Conserve battery power with LEDs

Conserve battery power with LEDs

By Gary Bain

Over time, I have made many changes and improvements to Gone With The Wind, a 1990 MK1 Catalina 36. This year I decided to convert all the interior lights to LED.

Several years ago a good friend gave me an LED light fixture to replace the one adjacent to the chart table. The original light had a warm glow, and I was hesitant to change it out. I decided to put the new fixture over the galley sink, but I didn’t care for the extreme blue/white light.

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Check your oil to prevent costly repairs

Check your oil to prevent costly repairs

By Burrage Warner

Many years ago during a trip to the Bahamas in a 30-foot Pearson sloop powered by a gasoline engine, we got caught up in the winds of Hurricane Agnes. We spent 10 days holed up at Boot Key Marina in Marathon, Florida, while the hurricane ravaged the Keys on both sides of us. Fortunately, we escaped damage and spent the next four weeks cruising the Bahamas.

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Plan ahead for safe passage

Plan ahead for safe passage

By Michael McBride

One summer I joined our Sea Scout Ship 912 for a long cruise from St. Petersburg, Florida, to the Dry Tortugas and back. We spent nine days and eight nights aboard Bonne Femme, a 35-foot Pearson sloop with an inboard drive diesel. We towed a 14-foot dinghy.

We took the Intracoastal Waterway to Sanibel Island. From there, we would head southwest across the Gulf of Mexico to Key West. On the way to Sanibel, we would have to navigate at least 13 bridges, the most challenging of which was Albee Road Bridge.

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Add solar panel to your trawler

How to add solar panels to your boat

By Dave Osmolski and Peter Jenkin

For this article, I’ve invited longtime friend and coconspirator, Peter Jenkin, to share his experience adding solar power to his boat. I have known Pete since high school. He’s the only other person ever to ride in my canoe, which leaked in gallons per minute. Former sailors, Pete and his wife, Nancy Miller, now cruise Long Island Sound and coastal New England aboard a 26-foot trawler.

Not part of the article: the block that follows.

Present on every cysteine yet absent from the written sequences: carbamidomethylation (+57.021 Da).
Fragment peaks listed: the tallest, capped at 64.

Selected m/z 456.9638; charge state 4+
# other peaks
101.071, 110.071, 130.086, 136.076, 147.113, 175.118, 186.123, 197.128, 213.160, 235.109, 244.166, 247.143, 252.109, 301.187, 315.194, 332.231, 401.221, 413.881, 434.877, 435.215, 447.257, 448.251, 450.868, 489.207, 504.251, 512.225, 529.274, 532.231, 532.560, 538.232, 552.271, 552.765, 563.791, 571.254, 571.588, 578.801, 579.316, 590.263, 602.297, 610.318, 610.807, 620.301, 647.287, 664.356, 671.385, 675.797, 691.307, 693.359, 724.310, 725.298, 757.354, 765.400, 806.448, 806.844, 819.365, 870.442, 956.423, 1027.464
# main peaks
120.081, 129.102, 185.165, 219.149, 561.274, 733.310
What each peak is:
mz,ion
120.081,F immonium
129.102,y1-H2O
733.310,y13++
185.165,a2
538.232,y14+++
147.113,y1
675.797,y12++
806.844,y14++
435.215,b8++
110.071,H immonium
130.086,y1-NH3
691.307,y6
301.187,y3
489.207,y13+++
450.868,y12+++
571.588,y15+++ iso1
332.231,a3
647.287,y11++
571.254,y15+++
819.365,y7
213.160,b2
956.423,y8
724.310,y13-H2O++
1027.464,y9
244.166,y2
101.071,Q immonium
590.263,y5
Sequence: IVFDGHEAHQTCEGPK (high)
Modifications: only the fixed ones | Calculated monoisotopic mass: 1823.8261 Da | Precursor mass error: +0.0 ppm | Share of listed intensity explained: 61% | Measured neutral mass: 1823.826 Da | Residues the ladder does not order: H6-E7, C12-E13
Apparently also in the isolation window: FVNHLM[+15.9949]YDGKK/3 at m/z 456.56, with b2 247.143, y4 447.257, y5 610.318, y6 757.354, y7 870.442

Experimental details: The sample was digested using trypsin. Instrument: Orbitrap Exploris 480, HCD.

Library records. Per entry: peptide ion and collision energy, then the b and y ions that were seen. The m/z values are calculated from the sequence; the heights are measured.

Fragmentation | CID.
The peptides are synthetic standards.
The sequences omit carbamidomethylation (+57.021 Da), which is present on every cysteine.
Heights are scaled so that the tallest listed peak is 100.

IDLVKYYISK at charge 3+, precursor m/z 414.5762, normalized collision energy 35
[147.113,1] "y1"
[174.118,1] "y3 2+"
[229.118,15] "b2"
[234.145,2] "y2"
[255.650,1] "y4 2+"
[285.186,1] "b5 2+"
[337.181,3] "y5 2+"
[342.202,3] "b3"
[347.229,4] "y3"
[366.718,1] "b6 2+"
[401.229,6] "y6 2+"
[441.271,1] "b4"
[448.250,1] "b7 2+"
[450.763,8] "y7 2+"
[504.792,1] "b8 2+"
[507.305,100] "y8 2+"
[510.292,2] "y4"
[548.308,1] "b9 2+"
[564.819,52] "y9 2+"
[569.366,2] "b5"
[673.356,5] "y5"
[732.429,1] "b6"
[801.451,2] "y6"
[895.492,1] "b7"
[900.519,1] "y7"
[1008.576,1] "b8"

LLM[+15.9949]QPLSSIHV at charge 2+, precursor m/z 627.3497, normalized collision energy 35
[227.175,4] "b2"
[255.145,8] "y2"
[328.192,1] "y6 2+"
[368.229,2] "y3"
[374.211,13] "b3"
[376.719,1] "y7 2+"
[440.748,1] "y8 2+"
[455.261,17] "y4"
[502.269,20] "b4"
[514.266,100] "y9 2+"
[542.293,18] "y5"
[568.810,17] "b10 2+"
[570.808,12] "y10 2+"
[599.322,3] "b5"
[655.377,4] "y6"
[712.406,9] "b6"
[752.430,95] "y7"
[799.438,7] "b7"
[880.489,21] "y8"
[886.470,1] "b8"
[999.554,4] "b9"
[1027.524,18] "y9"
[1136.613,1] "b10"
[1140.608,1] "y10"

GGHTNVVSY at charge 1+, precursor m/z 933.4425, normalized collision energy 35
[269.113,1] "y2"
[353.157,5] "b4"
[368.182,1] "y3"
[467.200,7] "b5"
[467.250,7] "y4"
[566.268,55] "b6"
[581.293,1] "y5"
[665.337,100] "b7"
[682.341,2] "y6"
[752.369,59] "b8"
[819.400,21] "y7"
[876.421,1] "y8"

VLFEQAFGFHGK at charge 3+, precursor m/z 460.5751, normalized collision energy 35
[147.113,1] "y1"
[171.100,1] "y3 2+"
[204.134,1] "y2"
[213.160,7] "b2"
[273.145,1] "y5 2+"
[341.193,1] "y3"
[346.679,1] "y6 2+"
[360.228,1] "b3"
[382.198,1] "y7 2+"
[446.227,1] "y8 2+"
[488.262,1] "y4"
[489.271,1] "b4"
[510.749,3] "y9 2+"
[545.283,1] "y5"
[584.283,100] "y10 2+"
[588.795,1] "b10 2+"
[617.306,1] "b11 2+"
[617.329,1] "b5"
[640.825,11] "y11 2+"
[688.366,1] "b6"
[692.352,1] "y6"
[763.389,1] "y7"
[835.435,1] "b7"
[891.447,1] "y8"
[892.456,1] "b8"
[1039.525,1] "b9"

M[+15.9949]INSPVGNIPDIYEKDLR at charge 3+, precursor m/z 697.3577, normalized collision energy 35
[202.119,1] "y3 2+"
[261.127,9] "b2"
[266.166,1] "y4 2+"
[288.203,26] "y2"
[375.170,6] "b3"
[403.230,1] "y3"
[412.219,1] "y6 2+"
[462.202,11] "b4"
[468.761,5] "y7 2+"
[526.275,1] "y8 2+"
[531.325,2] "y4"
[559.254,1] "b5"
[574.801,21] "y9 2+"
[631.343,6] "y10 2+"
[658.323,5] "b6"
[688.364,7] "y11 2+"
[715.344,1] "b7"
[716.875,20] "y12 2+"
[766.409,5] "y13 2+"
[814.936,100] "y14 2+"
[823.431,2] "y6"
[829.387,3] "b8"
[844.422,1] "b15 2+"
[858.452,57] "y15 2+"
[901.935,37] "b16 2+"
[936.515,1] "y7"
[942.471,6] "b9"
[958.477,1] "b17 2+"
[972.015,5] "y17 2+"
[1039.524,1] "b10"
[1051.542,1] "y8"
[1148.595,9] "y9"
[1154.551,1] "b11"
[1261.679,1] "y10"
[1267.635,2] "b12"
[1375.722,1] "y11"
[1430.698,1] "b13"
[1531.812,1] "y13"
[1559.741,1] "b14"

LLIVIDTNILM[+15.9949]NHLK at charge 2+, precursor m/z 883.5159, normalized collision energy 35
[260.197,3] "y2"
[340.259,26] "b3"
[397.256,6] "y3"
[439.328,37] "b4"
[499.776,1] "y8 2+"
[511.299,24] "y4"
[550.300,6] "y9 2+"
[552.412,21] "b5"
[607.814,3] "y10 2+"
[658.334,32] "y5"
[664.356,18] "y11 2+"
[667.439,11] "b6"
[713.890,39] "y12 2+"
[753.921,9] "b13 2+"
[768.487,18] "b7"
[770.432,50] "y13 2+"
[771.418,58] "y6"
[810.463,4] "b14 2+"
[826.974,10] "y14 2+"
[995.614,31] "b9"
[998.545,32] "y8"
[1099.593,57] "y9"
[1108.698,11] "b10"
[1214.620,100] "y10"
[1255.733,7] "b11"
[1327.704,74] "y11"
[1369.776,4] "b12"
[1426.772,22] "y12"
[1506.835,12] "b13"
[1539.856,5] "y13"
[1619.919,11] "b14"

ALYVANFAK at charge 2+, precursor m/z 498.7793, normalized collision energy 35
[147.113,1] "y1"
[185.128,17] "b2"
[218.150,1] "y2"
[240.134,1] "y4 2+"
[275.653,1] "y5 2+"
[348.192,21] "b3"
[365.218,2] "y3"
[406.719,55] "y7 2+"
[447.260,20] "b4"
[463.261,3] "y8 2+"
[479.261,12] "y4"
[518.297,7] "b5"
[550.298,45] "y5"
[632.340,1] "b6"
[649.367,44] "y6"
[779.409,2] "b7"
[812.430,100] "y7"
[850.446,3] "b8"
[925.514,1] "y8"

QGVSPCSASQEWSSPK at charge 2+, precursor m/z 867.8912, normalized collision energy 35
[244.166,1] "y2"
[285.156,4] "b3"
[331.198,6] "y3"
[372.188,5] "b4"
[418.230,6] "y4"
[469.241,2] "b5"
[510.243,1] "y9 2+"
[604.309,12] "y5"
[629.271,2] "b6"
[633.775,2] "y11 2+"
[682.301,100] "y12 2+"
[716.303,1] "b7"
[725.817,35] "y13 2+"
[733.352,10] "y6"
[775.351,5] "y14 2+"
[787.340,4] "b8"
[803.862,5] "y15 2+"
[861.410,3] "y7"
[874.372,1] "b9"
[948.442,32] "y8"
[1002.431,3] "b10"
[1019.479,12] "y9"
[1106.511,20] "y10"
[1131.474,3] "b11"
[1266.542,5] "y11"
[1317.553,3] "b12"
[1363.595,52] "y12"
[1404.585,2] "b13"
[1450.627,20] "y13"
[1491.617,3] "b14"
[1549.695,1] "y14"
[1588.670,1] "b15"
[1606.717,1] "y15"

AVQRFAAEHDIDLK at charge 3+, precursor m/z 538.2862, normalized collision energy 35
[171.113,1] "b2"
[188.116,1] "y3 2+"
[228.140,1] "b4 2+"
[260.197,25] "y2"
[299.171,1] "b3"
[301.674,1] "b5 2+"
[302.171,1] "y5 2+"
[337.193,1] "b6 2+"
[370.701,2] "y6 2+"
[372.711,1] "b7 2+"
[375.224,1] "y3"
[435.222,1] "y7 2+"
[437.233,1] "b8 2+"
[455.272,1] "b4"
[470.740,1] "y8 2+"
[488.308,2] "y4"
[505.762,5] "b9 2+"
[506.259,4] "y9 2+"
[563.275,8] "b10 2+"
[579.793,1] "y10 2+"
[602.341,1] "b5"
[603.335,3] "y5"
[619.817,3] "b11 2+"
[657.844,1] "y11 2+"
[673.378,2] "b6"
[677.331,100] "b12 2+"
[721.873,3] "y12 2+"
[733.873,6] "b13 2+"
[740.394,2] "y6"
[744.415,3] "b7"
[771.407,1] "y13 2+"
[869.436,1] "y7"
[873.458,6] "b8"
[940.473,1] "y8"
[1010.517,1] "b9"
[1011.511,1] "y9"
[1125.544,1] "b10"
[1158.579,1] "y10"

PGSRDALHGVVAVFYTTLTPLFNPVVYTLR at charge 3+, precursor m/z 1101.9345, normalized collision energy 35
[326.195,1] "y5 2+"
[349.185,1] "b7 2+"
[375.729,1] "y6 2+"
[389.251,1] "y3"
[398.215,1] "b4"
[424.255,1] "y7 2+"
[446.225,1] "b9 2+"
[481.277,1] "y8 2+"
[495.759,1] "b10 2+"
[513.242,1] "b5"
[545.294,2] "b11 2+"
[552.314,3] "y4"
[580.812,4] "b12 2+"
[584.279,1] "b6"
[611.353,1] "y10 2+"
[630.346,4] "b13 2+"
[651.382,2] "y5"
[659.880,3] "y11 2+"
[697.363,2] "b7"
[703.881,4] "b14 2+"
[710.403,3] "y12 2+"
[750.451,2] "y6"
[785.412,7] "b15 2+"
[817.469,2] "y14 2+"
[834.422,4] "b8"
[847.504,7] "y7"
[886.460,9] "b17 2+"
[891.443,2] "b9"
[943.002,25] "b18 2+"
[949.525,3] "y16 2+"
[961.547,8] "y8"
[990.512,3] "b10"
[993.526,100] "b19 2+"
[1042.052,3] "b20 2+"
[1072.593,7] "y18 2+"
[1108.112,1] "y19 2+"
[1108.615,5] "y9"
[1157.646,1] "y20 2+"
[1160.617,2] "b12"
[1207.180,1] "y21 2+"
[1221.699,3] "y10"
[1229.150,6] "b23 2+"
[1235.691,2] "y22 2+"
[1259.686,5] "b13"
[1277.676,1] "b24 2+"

As a new convert to the “dark side,” I had a lot to learn about my new old boat, a 26-foot Nordic Tug. Unlike my old sailboats, it doesn’t have an icebox. Instead, it has a refrigerator like one you’d find in a college dorm room.

We keep the boat on a mooring, anchor out when cruising and never go to marinas. After five to six hours at anchor, the refrigerator would start to die. This happened even with two new group 31 AGM batteries in the house bank. After a few weekends of this, I solved the problem by going solar.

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Equip your boat with proper navigation lights

Equip your boat with proper navigation lights

A recent U.S. Coast Guard Safety Bulletin warns boaters about the purchase and installation of unapproved vessel navigation lights.

According to the Coast Guard, replacement lighting from some manufacturers fails to meet technical certification requirements, making the lighting improper for its application. The Coast Guard also cautions boaters that the use of LEDs, rope lighting, underwater lighting and other types of decorative lighting may violate navigation light provisions of the Nautical Rules of the Road. Consult bit.ly/navrules for more information.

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Equip your boat with a marine radio

Equip your boat with a marine radio

By Scott Erickson